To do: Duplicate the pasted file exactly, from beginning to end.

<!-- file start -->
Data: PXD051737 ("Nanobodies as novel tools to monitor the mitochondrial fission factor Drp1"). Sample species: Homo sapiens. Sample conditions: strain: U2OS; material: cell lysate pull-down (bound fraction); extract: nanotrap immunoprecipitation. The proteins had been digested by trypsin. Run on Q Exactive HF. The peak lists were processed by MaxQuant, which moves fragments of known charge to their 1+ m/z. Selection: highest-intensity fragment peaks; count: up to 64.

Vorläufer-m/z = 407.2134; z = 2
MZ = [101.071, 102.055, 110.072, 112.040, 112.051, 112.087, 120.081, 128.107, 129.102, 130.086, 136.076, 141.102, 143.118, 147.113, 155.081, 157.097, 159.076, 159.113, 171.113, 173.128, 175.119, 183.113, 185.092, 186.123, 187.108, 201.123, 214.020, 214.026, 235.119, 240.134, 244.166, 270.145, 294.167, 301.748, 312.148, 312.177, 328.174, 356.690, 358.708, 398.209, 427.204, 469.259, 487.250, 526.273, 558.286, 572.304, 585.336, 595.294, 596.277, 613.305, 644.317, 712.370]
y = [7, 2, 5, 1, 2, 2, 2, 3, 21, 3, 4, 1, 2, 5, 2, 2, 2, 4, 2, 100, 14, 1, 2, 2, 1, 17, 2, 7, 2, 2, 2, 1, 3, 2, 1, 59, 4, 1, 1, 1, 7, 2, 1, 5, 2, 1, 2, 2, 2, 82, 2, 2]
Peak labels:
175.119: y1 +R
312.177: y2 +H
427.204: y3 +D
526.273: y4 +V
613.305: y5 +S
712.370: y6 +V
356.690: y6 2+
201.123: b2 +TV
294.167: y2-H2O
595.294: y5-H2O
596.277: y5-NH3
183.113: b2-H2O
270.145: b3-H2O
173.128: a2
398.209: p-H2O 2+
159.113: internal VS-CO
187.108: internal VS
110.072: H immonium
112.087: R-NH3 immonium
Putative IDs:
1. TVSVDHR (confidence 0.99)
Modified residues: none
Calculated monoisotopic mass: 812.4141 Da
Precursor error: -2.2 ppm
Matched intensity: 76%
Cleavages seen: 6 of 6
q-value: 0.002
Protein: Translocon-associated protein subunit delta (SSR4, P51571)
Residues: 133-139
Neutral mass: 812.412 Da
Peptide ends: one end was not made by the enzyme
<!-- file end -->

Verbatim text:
Data: PXD051737 ("Nanobodies as novel tools to monitor the mitochondrial fission factor Drp1"). Sample species: Homo sapiens. Sample conditions: strain: U2OS; material: cell lysate pull-down (bound fraction); extract: nanotrap immunoprecipitation. The proteins had been digested by trypsin. Run on Q Exactive HF. The peak lists were processed by MaxQuant, which moves fragments of known charge to their 1+ m/z. Selection: highest-intensity fragment peaks; count: up to 64.

Vorläufer-m/z = 407.2134; z = 2
MZ = [101.071, 102.055, 110.072, 112.040, 112.051, 112.087, 120.081, 128.107, 129.102, 130.086, 136.076, 141.102, 143.118, 147.113, 155.081, 157.097, 159.076, 159.113, 171.113, 173.128, 175.119, 183.113, 185.092, 186.123, 187.108, 201.123, 214.020, 214.026, 235.119, 240.134, 244.166, 270.145, 294.167, 301.748, 312.148, 312.177, 328.174, 356.690, 358.708, 398.209, 427.204, 469.259, 487.250, 526.273, 558.286, 572.304, 585.336, 595.294, 596.277, 613.305, 644.317, 712.370]
y = [7, 2, 5, 1, 2, 2, 2, 3, 21, 3, 4, 1, 2, 5, 2, 2, 2, 4, 2, 100, 14, 1, 2, 2, 1, 17, 2, 7, 2, 2, 2, 1, 3, 2, 1, 59, 4, 1, 1, 1, 7, 2, 1, 5, 2, 1, 2, 2, 2, 82, 2, 2]
Peak labels:
175.119: y1 +R
312.177: y2 +H
427.204: y3 +D
526.273: y4 +V
613.305: y5 +S
712.370: y6 +V
356.690: y6 2+
201.123: b2 +TV
294.167: y2-H2O
595.294: y5-H2O
596.277: y5-NH3
183.113: b2-H2O
270.145: b3-H2O
173.128: a2
398.209: p-H2O 2+
159.113: internal VS-CO
187.108: internal VS
110.072: H immonium
112.087: R-NH3 immonium
Putative IDs:
1. TVSVDHR (confidence 0.99)
Modified residues: none
Calculated monoisotopic mass: 812.4141 Da
Precursor error: -2.2 ppm
Matched intensity: 76%
Cleavages seen: 6 of 6
q-value: 0.002
Protein: Translocon-associated protein subunit delta (SSR4, P51571)
Residues: 133-139
Neutral mass: 812.412 Da
Peptide ends: one end was not made by the enzyme